Who's Afraid of the Big Bad ... Tomato?


Mr. T in DC/flickr

I was all set to dive headfirst into this project to vanquish my picky-eating ways—really, I was. But then I got pregnant. When the mere thought of food makes you unbearably queasy and when retreating to bed for three months with a box of cereal bars and a pot of ginger tea seems like a rational plan, it's not really the right moment to start eating foods that turn your stomach in the best of times.

So I decided to start out a bit more slowly, by figuring out how I learned to like a once-despised food: the tomato.

Although the tomato did not become a standard part of European and American diets until the mid- to-late nineteenth century, it now ranks second only to the potato as the most popular vegetable in the United States. (Yes, I know the tomato is technically a fruit, but in the food world it tends to be compared to vegetables.) That makes it a nearly impossible food to avoid, although I mostly succeeded for 35 years.

When I tell people I only recently started eating tomatoes, they are often shocked. "What about tomato sauce? You didn't eat ketchup??" Don't be silly. Those aren't tomatoes. Those are tomato products. A grilled cheese sandwich dipped in Campbell's tomato soup was my favorite lunch as a child. We had spaghetti with a jar of tomato sauce for dinner at least once a week. And ketchup was practically considered its own food group. We ate it on fish sticks and on scrambled eggs. My sister even added it to mashed potatoes. (She's always been weird.)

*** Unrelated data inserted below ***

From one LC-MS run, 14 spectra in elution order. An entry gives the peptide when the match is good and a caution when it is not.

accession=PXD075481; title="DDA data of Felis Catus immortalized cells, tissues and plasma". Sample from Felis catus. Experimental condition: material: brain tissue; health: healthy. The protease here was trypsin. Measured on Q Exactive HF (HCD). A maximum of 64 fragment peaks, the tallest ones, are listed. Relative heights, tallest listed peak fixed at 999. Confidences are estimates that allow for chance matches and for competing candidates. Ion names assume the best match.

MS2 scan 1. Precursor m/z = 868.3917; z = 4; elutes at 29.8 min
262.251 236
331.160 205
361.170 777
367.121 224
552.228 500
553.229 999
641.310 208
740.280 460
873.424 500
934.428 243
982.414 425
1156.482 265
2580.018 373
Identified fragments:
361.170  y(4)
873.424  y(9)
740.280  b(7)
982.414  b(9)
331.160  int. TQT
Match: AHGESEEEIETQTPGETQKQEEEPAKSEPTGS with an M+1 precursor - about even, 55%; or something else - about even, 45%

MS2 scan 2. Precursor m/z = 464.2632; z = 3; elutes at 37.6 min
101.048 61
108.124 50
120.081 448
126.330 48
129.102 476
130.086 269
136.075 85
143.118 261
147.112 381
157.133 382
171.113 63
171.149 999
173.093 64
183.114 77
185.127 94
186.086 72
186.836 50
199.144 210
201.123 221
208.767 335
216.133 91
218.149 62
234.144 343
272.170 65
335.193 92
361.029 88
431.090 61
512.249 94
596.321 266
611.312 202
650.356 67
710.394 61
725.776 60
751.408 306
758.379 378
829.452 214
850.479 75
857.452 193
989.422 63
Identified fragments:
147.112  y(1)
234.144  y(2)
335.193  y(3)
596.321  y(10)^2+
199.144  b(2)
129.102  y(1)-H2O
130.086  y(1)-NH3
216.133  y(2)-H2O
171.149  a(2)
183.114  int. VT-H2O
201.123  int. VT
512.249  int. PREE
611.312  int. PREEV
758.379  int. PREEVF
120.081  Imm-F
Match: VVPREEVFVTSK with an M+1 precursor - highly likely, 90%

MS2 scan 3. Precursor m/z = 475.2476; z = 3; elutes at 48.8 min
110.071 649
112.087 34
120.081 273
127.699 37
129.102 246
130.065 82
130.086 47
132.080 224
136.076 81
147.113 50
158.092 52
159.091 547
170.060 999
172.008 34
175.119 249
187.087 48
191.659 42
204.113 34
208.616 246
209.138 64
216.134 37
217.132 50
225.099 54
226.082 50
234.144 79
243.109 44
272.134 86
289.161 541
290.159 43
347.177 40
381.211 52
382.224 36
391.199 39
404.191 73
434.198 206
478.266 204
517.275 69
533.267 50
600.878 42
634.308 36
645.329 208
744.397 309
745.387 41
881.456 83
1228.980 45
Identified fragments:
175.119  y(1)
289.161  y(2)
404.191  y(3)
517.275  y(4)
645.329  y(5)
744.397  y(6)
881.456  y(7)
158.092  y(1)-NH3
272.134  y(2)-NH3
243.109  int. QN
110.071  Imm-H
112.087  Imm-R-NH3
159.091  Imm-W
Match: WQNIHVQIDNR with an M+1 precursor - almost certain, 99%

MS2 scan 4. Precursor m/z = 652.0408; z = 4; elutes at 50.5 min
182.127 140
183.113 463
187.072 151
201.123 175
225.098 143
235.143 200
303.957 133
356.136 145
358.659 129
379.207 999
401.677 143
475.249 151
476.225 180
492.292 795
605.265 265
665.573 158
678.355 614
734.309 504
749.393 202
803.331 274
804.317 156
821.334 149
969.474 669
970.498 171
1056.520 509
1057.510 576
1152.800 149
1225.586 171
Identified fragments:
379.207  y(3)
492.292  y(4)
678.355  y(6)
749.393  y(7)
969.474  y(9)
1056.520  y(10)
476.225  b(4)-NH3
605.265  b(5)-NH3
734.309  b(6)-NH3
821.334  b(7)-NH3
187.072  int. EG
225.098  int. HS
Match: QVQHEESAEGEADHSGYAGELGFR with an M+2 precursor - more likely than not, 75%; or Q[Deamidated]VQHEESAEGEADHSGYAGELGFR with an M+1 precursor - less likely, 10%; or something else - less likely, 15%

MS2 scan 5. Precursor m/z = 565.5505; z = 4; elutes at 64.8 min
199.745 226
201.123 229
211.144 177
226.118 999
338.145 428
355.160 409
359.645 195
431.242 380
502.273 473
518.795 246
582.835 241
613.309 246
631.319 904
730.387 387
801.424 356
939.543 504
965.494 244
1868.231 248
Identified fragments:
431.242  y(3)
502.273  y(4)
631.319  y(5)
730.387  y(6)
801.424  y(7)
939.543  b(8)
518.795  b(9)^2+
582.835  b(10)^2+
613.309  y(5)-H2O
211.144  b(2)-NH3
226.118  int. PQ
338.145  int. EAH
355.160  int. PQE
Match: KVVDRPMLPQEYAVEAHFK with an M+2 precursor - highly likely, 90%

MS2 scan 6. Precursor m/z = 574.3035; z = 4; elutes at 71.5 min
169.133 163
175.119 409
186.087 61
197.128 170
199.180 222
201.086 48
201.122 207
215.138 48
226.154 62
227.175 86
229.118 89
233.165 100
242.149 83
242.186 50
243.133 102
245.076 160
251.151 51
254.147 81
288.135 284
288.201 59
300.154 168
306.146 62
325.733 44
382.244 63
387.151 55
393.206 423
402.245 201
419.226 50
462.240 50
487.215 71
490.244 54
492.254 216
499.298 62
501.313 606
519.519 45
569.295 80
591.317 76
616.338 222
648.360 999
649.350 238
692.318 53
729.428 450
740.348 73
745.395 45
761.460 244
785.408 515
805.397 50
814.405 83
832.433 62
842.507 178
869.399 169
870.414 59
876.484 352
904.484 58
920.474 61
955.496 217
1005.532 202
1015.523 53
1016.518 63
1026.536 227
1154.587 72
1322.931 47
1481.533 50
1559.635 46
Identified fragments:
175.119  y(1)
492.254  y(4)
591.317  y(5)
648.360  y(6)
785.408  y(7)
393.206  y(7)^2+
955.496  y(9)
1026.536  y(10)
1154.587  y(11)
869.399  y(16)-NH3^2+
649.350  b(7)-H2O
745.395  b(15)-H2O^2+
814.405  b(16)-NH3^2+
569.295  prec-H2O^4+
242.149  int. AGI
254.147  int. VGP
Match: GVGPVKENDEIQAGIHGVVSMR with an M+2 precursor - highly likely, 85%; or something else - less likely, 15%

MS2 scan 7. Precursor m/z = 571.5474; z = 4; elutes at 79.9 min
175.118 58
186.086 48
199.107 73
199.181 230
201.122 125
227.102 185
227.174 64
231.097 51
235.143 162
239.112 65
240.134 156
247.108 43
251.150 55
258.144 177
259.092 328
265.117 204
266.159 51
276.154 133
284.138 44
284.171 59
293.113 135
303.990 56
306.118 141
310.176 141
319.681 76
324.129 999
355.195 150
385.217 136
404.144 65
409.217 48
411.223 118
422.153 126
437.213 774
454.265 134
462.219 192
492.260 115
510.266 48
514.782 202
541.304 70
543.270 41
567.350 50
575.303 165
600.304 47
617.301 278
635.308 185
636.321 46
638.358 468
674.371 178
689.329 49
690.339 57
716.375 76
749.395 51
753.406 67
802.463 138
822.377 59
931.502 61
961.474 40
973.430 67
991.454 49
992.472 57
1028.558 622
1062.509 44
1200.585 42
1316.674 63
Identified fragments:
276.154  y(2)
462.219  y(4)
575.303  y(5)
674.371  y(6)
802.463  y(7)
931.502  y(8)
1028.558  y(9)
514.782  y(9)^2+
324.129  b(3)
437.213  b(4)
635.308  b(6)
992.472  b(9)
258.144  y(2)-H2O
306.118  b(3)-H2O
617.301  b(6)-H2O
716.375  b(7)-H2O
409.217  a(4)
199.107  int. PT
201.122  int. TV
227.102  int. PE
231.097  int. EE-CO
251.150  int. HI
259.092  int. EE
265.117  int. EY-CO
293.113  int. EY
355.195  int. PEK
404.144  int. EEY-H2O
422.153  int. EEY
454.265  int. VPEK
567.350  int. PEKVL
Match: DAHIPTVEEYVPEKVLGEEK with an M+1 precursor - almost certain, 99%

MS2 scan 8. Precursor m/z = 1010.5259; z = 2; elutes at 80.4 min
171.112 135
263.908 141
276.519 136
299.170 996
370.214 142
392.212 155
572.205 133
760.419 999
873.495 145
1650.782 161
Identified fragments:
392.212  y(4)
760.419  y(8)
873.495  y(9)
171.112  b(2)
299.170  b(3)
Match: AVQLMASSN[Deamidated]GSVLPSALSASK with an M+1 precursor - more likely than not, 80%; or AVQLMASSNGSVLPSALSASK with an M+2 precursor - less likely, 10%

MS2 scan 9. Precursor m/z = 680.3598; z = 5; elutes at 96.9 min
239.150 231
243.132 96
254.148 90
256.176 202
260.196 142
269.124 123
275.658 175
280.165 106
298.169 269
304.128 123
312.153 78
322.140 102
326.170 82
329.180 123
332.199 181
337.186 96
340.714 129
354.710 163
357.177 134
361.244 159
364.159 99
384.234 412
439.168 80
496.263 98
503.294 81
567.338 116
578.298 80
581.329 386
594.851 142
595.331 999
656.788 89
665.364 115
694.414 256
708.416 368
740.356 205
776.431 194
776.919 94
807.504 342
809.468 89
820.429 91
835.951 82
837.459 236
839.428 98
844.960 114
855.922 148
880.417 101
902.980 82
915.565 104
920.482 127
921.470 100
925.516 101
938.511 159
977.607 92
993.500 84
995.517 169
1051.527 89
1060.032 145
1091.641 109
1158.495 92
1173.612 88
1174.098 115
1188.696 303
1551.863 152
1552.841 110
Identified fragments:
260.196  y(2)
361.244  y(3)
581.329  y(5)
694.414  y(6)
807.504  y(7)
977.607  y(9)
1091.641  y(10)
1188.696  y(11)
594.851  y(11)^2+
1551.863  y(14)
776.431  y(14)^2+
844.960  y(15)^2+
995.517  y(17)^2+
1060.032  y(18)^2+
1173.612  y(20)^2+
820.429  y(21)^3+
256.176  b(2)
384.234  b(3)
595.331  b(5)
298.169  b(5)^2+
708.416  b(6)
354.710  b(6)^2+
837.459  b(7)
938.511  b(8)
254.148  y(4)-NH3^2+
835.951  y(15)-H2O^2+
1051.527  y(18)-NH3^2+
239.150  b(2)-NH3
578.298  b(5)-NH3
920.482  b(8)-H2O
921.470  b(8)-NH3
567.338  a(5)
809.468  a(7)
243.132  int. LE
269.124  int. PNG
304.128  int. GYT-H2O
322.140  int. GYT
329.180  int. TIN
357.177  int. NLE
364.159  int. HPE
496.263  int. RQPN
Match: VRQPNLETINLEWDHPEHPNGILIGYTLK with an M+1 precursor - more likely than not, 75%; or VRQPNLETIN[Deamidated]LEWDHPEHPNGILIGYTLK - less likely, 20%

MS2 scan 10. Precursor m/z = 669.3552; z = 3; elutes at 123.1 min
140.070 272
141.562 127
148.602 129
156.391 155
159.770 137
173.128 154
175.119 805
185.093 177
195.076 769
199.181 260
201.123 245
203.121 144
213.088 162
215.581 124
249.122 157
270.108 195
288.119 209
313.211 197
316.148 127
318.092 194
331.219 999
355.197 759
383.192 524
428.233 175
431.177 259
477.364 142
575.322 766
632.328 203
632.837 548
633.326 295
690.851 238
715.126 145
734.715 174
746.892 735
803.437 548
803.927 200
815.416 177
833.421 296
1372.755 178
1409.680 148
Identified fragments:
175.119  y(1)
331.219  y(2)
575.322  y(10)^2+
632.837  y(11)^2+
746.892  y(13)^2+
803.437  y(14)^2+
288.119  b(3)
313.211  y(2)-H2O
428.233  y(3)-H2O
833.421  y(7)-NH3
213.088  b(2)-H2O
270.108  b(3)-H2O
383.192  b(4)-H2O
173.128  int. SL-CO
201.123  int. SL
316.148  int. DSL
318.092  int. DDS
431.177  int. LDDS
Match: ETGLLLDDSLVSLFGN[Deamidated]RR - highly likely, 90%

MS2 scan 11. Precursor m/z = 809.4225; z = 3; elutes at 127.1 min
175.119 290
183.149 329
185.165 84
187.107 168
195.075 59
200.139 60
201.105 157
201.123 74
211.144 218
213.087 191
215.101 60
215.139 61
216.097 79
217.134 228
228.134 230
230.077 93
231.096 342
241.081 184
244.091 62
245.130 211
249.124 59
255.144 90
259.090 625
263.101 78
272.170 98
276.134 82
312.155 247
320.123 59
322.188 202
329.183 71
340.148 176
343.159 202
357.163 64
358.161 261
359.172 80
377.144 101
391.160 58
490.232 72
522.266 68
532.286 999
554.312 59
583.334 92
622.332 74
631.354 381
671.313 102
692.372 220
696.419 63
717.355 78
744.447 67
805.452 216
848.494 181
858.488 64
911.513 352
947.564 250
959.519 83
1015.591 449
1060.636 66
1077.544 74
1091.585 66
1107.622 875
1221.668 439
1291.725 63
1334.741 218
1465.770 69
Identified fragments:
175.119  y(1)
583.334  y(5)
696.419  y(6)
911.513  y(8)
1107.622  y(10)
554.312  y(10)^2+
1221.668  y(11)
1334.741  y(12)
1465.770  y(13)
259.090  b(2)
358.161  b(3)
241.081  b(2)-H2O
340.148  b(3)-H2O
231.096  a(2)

But those were smooth preparations in which the tomato was cooked down—its flavor altered and made more full-bodied—and blended into a silky tomato essence. The tomato itself posed a textural hurdle.

I dreaded selecting a sandwich from a lunch buffet, only to find the slimy seeds and jelly of a tomato contaminating the filling. Or biting into a warm taco and experiencing the incongruent temperature of a cold—or, even less pleasant, lukewarm—tomato chunk.



On those rare occasions when I decided to give tomatoes a try, spearing a slice in my salad, I was inevitably rewarded with a watery mouthful that didn't taste like much of anything. When a tomato ripens fully on the vine, it acquires a complex mix of sugar and acid compounds that burst with flavor. But most commercial tomatoes these days are picked when they're green, packed in a warehouse, and gassed with ethylene, which stimulates the fruits to redden even though they aren't yet ripe. The process makes tomatoes easier to transport and gives them that appealing fire-engine red color. The end product, however, is bland and, for a tomato-phobe, often not worth the effort.

So for years I ate around tomatoes. Chunky pasta sauce? Slide the tomato chunks to one side and proceed. Salsa? Dip the chip vertically so it's just coated with liquid without scooping up any of the tomato mixture. Bruschetta? Take advantage of the fact that when you bite into the crunchy bread, loose bits of tomato—oops!—fall off harmlessly onto the plate.

My tomato strategies worked reasonably well, until I ran into the most common type of situation in which I'm forced to reckon fully with a food I do not want to eat: social pressure. A few years ago, I met several of my former high school teachers for lunch at a bistro in Ann Arbor. Not feeling well, but not wanting to draw attention to the fact, I decided to order a simple salad. I glanced quickly at the menu and ordered the Caprese, assuming it was a salad of greens with tomatoes that I would eat around as usual.